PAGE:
Australian university refuses to back down over shoplifting how-to guide as students feel the pinch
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The University of Queensland's student paper has defended publishing an article informing students how to shoplift safely.
Nine News reports that student magazine Semper Floreat has come under fire for including a ‘how-to guide’ on stealing wisely.
Some of these tips and tricks advise frifters not to shop close to their home, take off metal tags and head to a self-serve machine closest to the staff monitoring them.
Following the article's release, Queensland Education Minister Grace Grace slammed it, accusing the piece of going down the ‘wrong path’.
"They should be withdrawing that," she added.
Shadow Education Minister Christian Rowan also agreed, saying: “We simply can't have a situation where people are encouraged to commit criminal offences, otherwise we end up in a situation of anarchy.
However, editor-in-chief William Kugelman of the magazine has hit back at critics, citing a ‘class war', which has positioned many students barely above the poverty line.
He wrote: "We stand by our decision to publish the hypothetical safe shoplifting guide, entitled The ‘Subtle Art of Shoplifting’ as helping hard-done-by students in a world where cost of living is on the rise.”
The magazine also included a response from the anonymous author, which read in part: “We’re in a housing crisis, experiencing the highest cost of living and lowest wages rates since WW2, and yet the wealthiest keep get wealthier – forcing people to live in tents, consolidating their monopolies on housing, starving people on stagnant levels of centrelink support and inadequate minimum wages.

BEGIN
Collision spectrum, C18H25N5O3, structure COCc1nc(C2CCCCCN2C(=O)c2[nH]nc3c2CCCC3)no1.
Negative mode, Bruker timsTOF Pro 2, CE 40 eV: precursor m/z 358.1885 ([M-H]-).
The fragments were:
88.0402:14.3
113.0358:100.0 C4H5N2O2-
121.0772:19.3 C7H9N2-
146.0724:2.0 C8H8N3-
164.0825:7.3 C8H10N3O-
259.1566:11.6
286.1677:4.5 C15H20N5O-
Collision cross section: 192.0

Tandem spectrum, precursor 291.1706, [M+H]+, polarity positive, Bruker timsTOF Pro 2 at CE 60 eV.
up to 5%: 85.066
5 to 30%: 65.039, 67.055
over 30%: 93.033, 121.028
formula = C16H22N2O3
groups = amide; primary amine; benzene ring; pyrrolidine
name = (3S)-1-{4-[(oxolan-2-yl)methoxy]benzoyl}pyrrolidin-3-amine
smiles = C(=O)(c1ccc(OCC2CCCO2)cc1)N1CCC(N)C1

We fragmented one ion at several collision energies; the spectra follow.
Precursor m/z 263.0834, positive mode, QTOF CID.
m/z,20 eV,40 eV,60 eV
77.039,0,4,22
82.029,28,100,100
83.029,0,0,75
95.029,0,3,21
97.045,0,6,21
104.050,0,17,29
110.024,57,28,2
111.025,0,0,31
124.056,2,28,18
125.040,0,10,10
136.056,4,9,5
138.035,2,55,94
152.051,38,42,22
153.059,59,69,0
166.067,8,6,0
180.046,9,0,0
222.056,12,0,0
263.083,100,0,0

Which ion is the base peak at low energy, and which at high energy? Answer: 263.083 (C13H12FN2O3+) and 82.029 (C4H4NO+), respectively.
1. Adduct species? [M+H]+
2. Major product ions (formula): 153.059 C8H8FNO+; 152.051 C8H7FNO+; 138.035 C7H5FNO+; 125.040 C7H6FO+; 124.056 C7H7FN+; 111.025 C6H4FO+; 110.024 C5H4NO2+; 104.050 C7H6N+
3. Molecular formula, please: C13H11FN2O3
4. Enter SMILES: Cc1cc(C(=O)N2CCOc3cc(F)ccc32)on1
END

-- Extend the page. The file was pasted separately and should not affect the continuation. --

“People are struggling to make ends meet. Students incur tens of thousands of dollars of debt, and many are living in poverty as a result. This is a class war, and the working class is under attack. We have no other option than to stand up, and fight back.”
According to a new survey conducted by Finder, one in five Australians admitted to stealing in the past year as the cost of living crisis worsened.
The survey, which interviewed 1010 respondents, also found that two per cent of Aussies have dined and dashed in the past year. Meanwhile, six per cent have driven away without paying for petrol.